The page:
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Vanishing canopies affect air quality

Last updated: 06 November, 2009
Poornima Nataraj, Nov 5, Bangalore: 0:25 IST

Not only pollution levels but also pattern of planting trees has undergone a change

Gradual disappearance of tree canopies in Bangalore in the name of development has adversely affected the Citys air quality.


In a survey conducted at ten major road junctions in Bangalore (tree lanes and treeless lanes) by a City-based environment group, it was found that pollutants around canopy trees were comparatively less than along treeless stretch.
The study conducted by ATREE (Ashoka Trust for Research in Ecology and the Environment) in collaboration with Environmental Sciences Departments of St Joseph’s College and Mount Carmel College has found huge differences in air quality.
Dr Harini Nagendra, Urban Ecology Program Coordinator at ATREE, who supervised the study, said that it is not just pollution levels but also the planting patterns that have changed in the recent times. “Trees with huge canopies planted by our forefathers have been replaced with smaller trees by BBMP,” she said.

The BBMP’s Tree officer M R Suresh corroborated that species like Gulmohar, Rain trees and Spathodia will not be planted henceforth. “Gulmohar trees have very loose roots and are uprooted easily. Rain trees and Sapthodia are gigantic trees and there is absolutely no place for such trees in the City now,” he said.
He added that only smaller canopy trees will be planted henceforth.
The study looked at air pollution, temperature and humidity at two nearby areas with streets lined with trees and areas without trees. Air pollution levels were studied using a high volume air sampler that estimated the levels of Suspended Particulate Matter (SPM) and SO2. Dr Harini pointed out that street trees significantly reduced the levels of SO2 and SPM, reduced temperature, and increased humidity.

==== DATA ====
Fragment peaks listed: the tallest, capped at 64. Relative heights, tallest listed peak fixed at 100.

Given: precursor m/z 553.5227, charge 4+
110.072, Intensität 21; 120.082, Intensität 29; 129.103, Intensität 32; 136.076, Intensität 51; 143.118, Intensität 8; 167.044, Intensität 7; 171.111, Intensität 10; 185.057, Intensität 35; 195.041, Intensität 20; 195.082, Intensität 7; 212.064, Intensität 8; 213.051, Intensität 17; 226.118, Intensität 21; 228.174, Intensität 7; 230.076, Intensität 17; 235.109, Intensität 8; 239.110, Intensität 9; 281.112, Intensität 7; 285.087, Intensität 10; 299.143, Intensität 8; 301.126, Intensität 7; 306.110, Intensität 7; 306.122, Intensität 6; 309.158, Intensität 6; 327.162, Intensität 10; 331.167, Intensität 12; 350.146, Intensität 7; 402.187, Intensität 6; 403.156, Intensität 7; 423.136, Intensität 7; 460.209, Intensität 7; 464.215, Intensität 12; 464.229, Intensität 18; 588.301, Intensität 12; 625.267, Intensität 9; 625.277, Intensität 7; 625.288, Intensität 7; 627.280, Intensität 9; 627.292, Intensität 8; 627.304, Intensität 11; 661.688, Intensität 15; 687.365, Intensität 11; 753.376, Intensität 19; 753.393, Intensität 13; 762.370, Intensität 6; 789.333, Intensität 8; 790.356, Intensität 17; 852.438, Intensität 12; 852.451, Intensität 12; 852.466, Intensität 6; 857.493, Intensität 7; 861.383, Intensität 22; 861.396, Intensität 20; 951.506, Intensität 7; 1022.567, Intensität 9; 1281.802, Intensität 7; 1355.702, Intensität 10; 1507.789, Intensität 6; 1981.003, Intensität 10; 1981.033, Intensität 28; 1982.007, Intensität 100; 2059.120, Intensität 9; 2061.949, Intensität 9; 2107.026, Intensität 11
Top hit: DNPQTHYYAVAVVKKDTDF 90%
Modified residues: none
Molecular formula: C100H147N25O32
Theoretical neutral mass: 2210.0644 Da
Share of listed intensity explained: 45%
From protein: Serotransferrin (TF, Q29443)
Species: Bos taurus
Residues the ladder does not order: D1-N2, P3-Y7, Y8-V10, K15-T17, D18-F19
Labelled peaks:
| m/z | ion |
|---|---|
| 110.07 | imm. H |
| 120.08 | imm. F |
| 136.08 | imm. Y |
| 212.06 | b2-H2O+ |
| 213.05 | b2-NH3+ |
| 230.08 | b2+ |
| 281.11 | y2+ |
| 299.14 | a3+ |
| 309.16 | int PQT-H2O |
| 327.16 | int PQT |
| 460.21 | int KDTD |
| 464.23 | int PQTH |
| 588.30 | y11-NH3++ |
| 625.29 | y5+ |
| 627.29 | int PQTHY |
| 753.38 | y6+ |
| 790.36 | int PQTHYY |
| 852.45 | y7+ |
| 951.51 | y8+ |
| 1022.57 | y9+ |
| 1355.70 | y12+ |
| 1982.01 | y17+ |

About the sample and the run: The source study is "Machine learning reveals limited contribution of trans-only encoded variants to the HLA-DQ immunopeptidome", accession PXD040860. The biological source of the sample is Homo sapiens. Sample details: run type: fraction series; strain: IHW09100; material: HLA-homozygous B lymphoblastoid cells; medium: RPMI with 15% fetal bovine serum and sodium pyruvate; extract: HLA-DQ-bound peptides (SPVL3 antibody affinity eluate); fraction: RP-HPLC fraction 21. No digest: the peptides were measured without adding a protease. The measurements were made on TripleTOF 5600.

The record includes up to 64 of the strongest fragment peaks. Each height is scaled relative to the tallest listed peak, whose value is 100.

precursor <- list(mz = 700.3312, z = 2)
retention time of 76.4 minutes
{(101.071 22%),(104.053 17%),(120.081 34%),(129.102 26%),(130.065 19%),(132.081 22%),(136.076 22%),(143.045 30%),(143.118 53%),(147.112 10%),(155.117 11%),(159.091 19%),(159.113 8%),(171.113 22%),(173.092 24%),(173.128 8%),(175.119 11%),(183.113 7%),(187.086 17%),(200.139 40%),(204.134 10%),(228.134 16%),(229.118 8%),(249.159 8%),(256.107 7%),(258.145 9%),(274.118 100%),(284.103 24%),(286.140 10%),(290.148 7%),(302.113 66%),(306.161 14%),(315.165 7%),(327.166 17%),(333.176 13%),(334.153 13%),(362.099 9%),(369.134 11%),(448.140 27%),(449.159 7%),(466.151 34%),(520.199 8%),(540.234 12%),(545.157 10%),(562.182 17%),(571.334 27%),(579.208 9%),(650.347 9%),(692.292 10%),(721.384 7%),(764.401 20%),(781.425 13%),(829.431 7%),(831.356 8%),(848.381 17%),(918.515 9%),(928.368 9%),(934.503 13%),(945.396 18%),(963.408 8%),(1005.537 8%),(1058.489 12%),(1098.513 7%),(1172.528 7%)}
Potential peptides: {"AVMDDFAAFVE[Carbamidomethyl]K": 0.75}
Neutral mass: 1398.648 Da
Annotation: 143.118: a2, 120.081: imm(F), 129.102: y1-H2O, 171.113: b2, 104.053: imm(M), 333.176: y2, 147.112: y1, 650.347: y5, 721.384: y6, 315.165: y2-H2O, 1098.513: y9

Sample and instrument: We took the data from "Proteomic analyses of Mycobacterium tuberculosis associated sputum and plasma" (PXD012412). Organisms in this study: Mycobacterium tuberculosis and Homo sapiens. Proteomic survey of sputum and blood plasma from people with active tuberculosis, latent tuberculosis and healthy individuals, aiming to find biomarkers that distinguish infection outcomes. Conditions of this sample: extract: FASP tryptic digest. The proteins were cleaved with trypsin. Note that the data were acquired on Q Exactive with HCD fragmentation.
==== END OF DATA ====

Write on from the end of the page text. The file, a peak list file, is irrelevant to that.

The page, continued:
One significant point was that the levels of SO2 in most locations (with and without trees) were lower than the National Ambient Air Quality (NAAQ) Standards (anything above 60 micrograms/cubic meter is considered hazardous).
“The SPM levels for most locations without trees were much higher than the NAAQ specified standards (200 micrograms/cubic meter) but the levels came down to permissible levels when there are street trees,” said Dr Harini.
The study was conducted at Jeevan Bhima Nagar, Race Course Road, Magadi Road, NGEF Main Road, Basavanagudi Ring Road, Sarjapur Road, Banashankari Ring Road, Lalbagh Road and Mekhri Circle junction and Bannerghatta Road by field research team Lionel Sujay Vailshery, Madhumitha J, Suparsh Nagendran and Richa Chowdhury in August and September.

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